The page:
This morning while I was running, my thoughts drifted back to Mother's Day 2003. I rarely think about that time, and if I do, it is only on the periphery of my mind.
I touch on it with words like grief and loss, but I dance cautiously around the concrete memories. Tears soon mingled with the sweat on my face as I ran on a road only I could see.
It should have been my first Mother's Day, but life had been unkind, and instead I was clawing my way back from losing the baby.
I had learned that good luck and bad luck are scattered without reason or discrimination, that you can watch your baby happily suck his thumb during an ultrasound and have no idea that his days are already numbered, that he will never know life beyond the womb.
Doubtless I could have survived that time without my dear friend Beth. She was also deep in the grieving process for her first baby, a girl named Georgia who was stillborn at 38 weeks gestation. Beth reached out to me and clasped my hand as we journeyed together through loss.
I clung to my broken friend who knew the utter agony of going to the hospital with a swollen belly and returning home empty-armed. We wept over the memory of milk coming in but having no baby to nurse. We remembered feeling the little kicks and planning for a future that would never arrive.
We consoled each other when colleagues, family members and friends announced pregnancies, and we reminded each other how much worse it could be.
At times, despair drove me to my knees, like the time I found a tiny outfit that Andrew must have missed when he packed up the baby items and pregnancy books. It has been eight years, and I still have not opened that box. I can't bring myself to read the pregnancy journal, nor can I throw it away. It just exists, carefully stored away in another lifetime.
Beth and I had an identity crisis that Mother's Day. For what are you, if you have lost your first baby? Are you a grieving mother, or not a mother at all? Nameless, hidden, it is a special pain reserved for those who have no other children at home, no one left to affirm that they are, indeed, still mothers.
When the sadness felt too much to contain, I used to chant to myself that my pain paled in comparison to that of mothers who have lost their older children. Perspective, perspective, keep your perspective, I reminded myself. I was grateful for what I had, for my husband, my family, health and hope.
Hope. Yes, there was also hope in May of 2003, hope as tender and new as the pale green shoots peeking through the barren gardens. I was thick in the grieving process, but I was also thick in the adoption process. I cultivated that bit of hope and pruned the weeds of bitterness that threatened to smother it.
On that long-ago Mother's Day, I walked outside and offered myself up to the universe. I put everything out there, my exhaustion and grief and pain, my fragile hope and dreams and plans. I had traveled to my own personal hell, but it was lesser than the hell of others, and I was still breathing. I would survive this.
I tilted my face up to the grand Chicago skyline and cried. I sobbed and sobbed because my baby was gone, really and truly gone. It was Mother's Day, and I was not a mother. I wanted my baby back, and he would never be back.
I let the warmth of the rising sun dry my tears. I resolved to become a mother. Maybe not that year, but it would happen. I would never give up, never stop searching for the child who would make me a mother. I let this determination float from my heart into the world around me, and I felt comforted.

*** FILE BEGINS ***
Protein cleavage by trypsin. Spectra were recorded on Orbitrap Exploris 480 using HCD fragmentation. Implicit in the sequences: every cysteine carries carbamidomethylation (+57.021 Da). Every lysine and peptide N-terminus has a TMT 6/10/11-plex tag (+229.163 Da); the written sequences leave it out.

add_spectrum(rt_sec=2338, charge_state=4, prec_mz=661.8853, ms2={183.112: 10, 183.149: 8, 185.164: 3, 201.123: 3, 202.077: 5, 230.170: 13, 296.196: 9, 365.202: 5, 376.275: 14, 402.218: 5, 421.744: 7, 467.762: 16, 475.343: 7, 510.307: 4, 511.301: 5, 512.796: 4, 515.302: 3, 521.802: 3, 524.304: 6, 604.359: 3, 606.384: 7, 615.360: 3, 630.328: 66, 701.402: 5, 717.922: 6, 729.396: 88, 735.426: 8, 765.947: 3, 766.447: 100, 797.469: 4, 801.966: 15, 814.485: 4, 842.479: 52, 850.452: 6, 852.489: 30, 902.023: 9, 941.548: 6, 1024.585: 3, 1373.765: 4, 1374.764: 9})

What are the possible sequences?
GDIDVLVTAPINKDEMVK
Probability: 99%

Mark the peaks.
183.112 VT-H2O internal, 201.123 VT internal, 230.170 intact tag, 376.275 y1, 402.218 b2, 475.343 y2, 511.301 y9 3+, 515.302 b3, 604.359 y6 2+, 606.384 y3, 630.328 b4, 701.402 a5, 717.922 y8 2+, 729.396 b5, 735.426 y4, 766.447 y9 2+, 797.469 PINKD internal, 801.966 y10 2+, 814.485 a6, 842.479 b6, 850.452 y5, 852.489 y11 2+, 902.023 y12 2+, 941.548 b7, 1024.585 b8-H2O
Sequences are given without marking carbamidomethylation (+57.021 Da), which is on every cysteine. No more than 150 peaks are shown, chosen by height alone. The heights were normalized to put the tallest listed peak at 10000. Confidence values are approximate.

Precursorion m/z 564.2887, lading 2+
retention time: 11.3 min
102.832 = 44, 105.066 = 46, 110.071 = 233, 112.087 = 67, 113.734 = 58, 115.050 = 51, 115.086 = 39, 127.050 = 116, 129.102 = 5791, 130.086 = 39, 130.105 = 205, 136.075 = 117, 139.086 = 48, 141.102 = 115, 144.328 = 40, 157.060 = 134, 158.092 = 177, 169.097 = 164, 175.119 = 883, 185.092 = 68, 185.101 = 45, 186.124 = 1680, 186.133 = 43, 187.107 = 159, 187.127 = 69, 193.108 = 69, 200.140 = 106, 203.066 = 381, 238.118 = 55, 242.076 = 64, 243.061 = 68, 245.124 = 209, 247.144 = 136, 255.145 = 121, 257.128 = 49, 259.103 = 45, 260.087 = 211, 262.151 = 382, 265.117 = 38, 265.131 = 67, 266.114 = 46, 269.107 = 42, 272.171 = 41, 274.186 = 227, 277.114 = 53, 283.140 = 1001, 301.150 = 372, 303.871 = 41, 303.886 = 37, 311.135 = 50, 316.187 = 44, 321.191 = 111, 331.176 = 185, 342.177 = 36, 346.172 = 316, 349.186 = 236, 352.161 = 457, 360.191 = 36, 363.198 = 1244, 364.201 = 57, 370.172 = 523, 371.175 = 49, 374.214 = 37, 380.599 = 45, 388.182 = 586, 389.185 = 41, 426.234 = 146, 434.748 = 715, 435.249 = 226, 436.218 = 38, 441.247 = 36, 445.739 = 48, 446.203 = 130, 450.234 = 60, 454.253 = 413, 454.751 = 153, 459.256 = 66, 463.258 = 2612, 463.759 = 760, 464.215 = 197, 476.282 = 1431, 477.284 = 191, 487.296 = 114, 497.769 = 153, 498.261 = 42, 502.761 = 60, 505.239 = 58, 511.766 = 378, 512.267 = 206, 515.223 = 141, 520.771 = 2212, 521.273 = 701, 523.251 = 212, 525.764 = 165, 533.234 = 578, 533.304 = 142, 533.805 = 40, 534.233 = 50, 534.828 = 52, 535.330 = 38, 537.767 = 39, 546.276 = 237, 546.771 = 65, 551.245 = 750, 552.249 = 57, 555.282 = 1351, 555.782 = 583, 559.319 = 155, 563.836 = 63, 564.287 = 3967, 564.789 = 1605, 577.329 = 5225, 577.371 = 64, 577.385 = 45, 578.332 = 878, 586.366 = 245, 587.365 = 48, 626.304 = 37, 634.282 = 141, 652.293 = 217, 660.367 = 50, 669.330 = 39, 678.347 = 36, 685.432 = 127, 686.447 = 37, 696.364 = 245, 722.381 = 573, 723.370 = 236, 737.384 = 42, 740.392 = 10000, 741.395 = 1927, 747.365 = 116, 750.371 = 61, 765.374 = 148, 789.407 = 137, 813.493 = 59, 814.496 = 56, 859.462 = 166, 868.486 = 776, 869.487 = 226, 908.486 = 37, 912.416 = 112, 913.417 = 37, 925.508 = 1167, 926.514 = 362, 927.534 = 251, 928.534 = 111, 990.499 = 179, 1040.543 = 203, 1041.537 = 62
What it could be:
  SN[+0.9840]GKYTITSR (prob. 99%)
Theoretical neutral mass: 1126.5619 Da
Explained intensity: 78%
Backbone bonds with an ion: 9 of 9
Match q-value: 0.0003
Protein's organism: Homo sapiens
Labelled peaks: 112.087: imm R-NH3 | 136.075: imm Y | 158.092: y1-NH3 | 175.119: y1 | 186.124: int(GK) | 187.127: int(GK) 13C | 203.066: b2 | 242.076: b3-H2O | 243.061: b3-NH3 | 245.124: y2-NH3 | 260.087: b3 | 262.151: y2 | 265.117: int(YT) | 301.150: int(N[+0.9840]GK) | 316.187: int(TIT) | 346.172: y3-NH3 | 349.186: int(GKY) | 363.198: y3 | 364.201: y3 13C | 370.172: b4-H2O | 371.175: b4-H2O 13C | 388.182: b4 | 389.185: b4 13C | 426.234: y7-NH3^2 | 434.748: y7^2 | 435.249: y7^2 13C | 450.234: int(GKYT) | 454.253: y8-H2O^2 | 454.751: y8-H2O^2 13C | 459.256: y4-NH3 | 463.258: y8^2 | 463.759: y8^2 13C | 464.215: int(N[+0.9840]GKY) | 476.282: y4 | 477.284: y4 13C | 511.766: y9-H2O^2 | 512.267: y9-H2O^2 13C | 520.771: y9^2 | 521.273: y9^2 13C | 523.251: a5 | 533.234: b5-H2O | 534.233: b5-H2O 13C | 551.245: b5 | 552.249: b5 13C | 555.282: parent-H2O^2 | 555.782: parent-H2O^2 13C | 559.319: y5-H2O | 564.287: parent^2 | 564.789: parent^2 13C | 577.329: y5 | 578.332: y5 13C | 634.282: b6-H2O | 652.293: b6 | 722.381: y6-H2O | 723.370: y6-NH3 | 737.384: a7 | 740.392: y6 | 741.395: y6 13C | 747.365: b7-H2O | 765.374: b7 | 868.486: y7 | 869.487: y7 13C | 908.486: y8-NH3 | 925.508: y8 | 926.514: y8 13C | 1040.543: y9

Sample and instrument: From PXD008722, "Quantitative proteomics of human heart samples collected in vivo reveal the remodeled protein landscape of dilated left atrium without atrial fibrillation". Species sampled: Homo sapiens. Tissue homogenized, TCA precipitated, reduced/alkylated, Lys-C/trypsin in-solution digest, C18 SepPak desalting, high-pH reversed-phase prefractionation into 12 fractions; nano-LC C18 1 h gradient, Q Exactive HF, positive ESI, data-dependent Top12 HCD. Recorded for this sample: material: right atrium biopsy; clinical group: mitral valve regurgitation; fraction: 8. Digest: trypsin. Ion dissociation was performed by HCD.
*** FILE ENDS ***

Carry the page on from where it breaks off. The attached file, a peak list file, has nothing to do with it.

Little did I know that my baby was already growing in another woman's womb, the baby that would make me a mother. We had not found each other yet, and it would be many months before she would be mine. I would be a mother, as certainly as the sun would rise.
I felt a shift in my step, a lightness of being as I continued my morning run.
My thoughts jumped forward a year, to Mother's Day of 2004. It felt as if all my life I had waited for that celebration. Our adoption of Katie would be completed the following week.
I looked at my new little daughter on that brilliant spring morning. She was wearing a yellow cotton dress, and Andrew snapped photos during brunch. The waiter had brought a highchair for Katie, but I pulled her back out of it within minutes, eager to hold my baby.
She was the light in the room. We all gravitated toward her, feeling the pull of her life and love. Could it have been only a year? Or a whole lifetime? I kissed Katie's soft plump cheek. "I am your mommy, forever and ever," I chanted to her. "You are my daughter. Thank you for making me a mother. I will love you for all of your life."
After brunch, I had a phone call to make. I wanted to wish Beth a Happy Mother's Day, her first with baby Jackson.
We made it. We were mothers. A boy and a girl lost, a girl and a boy born.
As I completed my run today, fresh tears coursed down my cheeks, now tears of joy. The sad memories do not grow sadder with time, but the sweet memories most assuredly do grow sweeter.
Happy Mother's Day, to all mothers, to those who have suffered loss and to those who have been blessed anew.
Happy Mother's Day to my own beautiful, wonderful mother and amazing mother-in-law, who traveled the path of grief with me as I searched for a child to love, and who have embraced the child we adopted with unconditional love. When Katie made me a mother, she also made them grandmothers.
Happy Mother's Day to my grandmother, who recently turned 96 and is the matriarch of the family, healthy and involved in all of our lives.
And, finally, thank you thank you thank you to the birthmothers who have made us mothers. We are thinking of you today, knowing that your loss is our joy. We are, as always, grateful for the gift of life.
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